We are bidding goodbye to the days of minimalist "less is more" dressing. Fashion has taken a new turn. "More is more" comes closer to describing this season's lap-of-luxury clothes. For, even without taking into account the abundance of ultrarich new styles and their sumptuous materials, nearly everything new this year comes in extra-generous helpings.
The move toward opulence, a directional change that began taking place last winter with the dressy parties that ushered in the Reagan era, has brought costumery to the fore. The royal wedding, another occasion for outward display, only heightened the mood.
So courtiers anc cavaliers, Shakespearean and operatic heroines, piratical movie stars (Errol Flynn, for one), Anna Karenina, and a host of others have all been called forth. The field of fashion is filled with extravagantly puffed sleeves, flowing scarves, bouffant skirts, plumed hats, court breeches, washbuckling botts, gold and silver lace, and a great deal of black velvet.
For good measure, there are echoes of more recent romantic eras, bringing such screen idols as Fred Astaire and Marilyn Monroe into the fashion picture. His casual chic keeps classic dress on the map -- her famous look keeps slinky drapery in currency. In addition, folkloric fashions, in abeyance for a time, are back in force. Scandinavian, Oriental, and American Indian motifs as well as mixes of peasant patterns are going trends.
To most shoppers, the main difference will be in volume. Where (not long ago) a few yards of fabric was sufficient, now entire bolts appear, to have been gathered, pleated, draped, or otherwise given full play. Instead of two or three layers, four or five of the new thin wools may be superimposed, one over another. Lack of thickness is a difference, too, in this year's reedited versions of the Big Look.
Lines that were relatively static -- straight, simple, close to the body -- have become free-wheeling arcs. There is a great deal of continuous movement including whirling circular skirts and capes, sweeping shawls, dashing wide-brimmed hats, and voluminous trousers.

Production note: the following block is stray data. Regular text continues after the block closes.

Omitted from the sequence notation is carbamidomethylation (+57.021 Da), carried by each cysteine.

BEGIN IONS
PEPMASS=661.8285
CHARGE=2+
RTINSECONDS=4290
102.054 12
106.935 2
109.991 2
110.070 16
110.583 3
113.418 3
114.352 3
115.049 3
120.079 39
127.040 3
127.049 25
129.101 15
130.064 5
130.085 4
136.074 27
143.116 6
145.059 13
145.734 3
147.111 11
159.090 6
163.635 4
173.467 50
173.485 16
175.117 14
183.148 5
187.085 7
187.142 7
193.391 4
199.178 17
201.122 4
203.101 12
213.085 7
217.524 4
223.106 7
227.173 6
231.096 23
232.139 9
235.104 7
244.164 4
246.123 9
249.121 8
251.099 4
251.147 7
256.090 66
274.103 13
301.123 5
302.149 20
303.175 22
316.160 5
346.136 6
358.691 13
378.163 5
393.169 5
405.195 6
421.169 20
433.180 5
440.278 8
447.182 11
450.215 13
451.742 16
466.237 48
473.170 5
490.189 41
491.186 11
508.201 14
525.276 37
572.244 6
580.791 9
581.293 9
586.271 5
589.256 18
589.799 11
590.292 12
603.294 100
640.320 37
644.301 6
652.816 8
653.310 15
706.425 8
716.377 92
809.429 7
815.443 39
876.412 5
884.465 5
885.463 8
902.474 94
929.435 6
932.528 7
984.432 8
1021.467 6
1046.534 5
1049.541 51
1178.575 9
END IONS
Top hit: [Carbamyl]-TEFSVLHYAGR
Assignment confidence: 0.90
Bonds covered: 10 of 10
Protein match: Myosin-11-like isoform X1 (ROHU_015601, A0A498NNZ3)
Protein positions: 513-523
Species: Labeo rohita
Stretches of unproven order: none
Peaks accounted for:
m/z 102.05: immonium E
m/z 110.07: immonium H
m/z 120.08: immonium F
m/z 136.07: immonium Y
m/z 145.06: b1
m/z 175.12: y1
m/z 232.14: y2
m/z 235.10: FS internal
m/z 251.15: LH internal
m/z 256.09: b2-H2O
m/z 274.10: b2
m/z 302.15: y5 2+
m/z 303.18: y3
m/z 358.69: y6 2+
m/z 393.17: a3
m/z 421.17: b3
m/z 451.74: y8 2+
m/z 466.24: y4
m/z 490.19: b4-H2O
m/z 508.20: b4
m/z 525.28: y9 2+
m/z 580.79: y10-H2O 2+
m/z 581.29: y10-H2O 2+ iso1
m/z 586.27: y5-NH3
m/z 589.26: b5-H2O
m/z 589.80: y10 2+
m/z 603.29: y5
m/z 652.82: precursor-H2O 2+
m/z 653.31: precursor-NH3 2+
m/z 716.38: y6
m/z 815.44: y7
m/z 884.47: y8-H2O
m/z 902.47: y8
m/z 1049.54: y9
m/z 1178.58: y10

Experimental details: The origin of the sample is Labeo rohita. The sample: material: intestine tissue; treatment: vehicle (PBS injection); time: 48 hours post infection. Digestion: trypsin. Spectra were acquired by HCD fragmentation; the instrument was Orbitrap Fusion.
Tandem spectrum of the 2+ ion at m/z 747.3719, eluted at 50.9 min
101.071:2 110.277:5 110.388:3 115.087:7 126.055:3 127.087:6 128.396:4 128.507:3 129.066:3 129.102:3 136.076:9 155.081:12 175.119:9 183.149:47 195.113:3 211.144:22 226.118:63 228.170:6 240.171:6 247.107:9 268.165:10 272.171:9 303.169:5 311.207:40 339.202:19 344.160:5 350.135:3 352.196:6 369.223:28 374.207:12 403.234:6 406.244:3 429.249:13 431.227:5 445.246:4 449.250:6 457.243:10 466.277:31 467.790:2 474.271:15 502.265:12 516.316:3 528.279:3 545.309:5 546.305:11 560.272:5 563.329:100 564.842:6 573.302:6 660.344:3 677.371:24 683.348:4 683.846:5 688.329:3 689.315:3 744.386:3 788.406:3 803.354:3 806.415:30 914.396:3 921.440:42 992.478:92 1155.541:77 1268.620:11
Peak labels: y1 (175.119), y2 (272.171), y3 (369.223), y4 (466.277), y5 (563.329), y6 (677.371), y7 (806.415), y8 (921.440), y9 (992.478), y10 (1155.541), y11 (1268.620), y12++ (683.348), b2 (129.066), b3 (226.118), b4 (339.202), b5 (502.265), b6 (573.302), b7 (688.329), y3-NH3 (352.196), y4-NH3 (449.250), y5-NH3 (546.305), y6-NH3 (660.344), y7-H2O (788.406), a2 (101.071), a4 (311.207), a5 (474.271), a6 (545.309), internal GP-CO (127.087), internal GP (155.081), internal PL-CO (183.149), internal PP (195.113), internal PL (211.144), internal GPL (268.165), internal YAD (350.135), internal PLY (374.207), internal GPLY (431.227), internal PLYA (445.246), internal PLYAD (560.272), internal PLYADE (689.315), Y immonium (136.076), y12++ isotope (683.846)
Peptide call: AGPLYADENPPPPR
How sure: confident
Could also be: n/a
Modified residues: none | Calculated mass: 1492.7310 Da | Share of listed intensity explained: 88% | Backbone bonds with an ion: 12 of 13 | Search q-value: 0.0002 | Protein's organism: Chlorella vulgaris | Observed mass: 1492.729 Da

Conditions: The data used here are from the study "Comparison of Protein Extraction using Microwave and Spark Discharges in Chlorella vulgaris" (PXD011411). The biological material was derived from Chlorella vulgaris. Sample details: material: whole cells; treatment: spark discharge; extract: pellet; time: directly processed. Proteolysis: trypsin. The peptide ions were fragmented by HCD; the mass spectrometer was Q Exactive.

Although ornamentation, except for the flurry of ruffles, has held a low profile lately, the understated, low-key look has been retired. More decorative dressing is being advocated even for the business woman. Catalogs that once stressed uniformity for men's and women's clothes now make definite distinctions between what is for males and what is for females. The women are offered dirndl skirts of foulard and silk shirts with frilled, pleated collars to wear with their cleanly tailored jackets. Instead of regulation tweed or flannel, the jacket may be of braid-trimmed velveteen or of one of the new, soft leathers.
A gleaming thread of metallic runs through the entire fall/winter scene, for daytime as well as evening. The finery is more studiously and more beautifully detailed. A wealth of embroidery, hand-painting, applique, braid, metallic piping, lace, tucking, and trapunto work embellishes this year's clothes.
To complement the largess of volume and richness, there are bold, impressive accessories. Gloves, which have had a negligible fashion standing, have been reinstated. Newest are the gauntlets with wide, decorative cuffs. Massive pieces of gold jewelry, capacious handbags, and, above all, the wide belt that controls the fullness of this year's clothes add extra panache.
Prints have also been through the enlarging process. Paisleys and tartans, leading the scene along with stripes, have grown to near-gigantic proportions. The horse blanket plaid, a strong thoroughbred pattern this year, is more sizable than ever.
Aside from shots of Nancy Reagan's signature red, colors this year are muted, deep, often inky dark, with paisleys and plaids taking the tones of ancient madder silks and wools.
No matter what one's tastes, taking a small-minded stand in addressing one's wardrobe will simply not do in this age of silver-spoon fashions.